A recent debate erupted in the security community about the utility of password masking. Password masking is the process by which a password is displayed as a series of non representative characters, such as ******** when you enter the password.

The argument was made that in the vast majority of circumstances password masking is not necessary because there is no-one standing behind us when we enter our passwords. If there was someone standing behind us, we could just wait until they left to before we entered our password. In the event that we were unaware of someone standing behind us, only someone with a photographic memory could remember that password if they saw it displayed on the screen for the amount of time it takes to enter the password. Of course such a person could probably work out and remember a password by viewing us typing it on the keyboard anyway, so if you are dealing with someone who is determined to learn your password but who has a photographic memory, you are out of luck.

So the basic argument was that password masking is not a very effective means of security, though there were caveats for things like cameras (which again could be pointed at keyboards as well as screens).

The next point was that this form of security that was perhaps not fully effective was causing organizations a lot of money because when passwords were masked people were more likely to make mistakes entering them. This would lead to account lockouts which required direct intervention from someone in the IT department to resolve the issue.

Password masking is not something that you can directly enable or disable in current versions of Windows, so there is no easy practical solution to this problem. One solution proposed is to disable account lockout policies or set them to a high number. Windows can be configured to an account lockout threshold of up to 999 invalid attempts. Rather than locking users out after 3 or five invalid attempts, if your concern is someone trying some sort of automated attack, you can choose a number like 50 invalid attempts. There are few users who will fail when entering their password 50 times before calling IT support and the users who may have been locked out after 3 invalid attempts might have correctly remembered after a few more.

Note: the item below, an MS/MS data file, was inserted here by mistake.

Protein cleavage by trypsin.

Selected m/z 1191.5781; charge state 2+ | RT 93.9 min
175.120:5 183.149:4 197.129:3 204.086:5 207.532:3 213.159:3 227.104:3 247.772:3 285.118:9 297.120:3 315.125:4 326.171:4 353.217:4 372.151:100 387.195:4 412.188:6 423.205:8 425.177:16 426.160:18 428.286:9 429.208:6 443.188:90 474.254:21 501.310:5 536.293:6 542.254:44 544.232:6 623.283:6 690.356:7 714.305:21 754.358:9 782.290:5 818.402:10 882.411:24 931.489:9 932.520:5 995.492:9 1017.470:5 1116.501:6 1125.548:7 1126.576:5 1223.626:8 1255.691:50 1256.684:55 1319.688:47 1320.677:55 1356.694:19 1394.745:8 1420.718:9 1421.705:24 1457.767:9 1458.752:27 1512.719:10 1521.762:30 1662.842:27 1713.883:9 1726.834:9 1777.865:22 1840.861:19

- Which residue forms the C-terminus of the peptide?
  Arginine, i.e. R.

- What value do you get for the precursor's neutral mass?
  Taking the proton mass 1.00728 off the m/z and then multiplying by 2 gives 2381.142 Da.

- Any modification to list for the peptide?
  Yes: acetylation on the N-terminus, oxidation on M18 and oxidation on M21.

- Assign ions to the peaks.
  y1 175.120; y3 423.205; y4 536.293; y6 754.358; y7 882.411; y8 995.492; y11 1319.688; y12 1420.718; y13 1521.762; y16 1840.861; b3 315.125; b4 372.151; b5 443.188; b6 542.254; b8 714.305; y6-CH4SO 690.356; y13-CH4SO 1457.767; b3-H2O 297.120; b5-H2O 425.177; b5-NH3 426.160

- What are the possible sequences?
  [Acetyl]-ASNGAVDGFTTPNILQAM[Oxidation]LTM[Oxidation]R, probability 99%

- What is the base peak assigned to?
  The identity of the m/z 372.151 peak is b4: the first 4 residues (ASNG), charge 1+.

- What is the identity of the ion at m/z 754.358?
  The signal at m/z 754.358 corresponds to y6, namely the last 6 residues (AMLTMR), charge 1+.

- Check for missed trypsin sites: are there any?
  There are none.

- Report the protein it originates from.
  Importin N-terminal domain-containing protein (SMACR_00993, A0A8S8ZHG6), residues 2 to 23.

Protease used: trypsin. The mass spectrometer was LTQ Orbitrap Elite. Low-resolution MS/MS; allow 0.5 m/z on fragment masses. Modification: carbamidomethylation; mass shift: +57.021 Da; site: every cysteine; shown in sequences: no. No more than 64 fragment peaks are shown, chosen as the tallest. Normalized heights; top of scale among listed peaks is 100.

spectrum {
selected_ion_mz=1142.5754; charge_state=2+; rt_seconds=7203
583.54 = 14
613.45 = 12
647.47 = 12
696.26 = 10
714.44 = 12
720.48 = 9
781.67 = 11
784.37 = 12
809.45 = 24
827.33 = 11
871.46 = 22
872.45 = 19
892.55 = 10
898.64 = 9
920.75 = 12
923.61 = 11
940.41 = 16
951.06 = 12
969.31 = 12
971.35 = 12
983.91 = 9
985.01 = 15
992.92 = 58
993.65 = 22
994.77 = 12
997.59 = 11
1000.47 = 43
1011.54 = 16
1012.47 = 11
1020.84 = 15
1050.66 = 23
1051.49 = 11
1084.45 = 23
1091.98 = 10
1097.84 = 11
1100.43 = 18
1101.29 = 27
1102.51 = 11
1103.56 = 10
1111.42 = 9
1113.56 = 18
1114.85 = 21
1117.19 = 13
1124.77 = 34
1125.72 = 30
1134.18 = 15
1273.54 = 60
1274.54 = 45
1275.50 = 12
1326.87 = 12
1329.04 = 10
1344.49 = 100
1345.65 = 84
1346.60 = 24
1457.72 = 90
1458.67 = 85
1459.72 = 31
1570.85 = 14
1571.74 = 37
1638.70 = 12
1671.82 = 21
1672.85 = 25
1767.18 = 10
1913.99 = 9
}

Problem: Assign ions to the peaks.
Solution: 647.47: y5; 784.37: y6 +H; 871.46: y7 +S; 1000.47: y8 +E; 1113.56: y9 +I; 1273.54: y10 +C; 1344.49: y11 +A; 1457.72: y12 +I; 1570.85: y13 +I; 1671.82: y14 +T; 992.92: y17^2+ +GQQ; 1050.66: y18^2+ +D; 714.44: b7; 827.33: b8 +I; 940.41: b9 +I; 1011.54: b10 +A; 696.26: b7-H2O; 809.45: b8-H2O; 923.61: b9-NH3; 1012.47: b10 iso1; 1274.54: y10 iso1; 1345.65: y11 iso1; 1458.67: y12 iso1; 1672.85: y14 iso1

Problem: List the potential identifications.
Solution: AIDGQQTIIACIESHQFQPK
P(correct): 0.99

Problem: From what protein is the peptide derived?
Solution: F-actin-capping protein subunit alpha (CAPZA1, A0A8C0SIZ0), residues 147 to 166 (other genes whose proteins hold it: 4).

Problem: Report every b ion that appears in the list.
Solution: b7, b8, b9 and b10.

Another solution that has been proposed is to get people to write down their passwords and keep them in their wallet. The theory goes that people are good at keeping things in their wallet, like their credit card, secret and they are probably more worried about someone learning their credit card number than they are with someone learning their password.

Our current approach to passwords has a lot of inertia. The main question raised by this debate is whether the current approach is the best approach to dealing with the problems that passwords are supposed to solve. Making users rotate their passwords frequently does ensure that if someone discovers a user’s password, that the password only remains compromised for a certain amount of time. An important question is, in organizations where user security is not critical, does this solve more problems than it causes. Administrators should have rigorous password policies applied to their accounts, yet interestingly enough administrators are one of the first people to configure the password never expires setting on their own account whilst merrily forcing less privileged users to constantly rotate their passwords.

Perhaps with Project Natal’s people recognition technology on the horizon we might be able to move beyond passwords. Any attacker who is sophisticated enough to get around person and voice recognition that is available in Natal will not have much in the way of problems getting around an old fashioned username and password combination.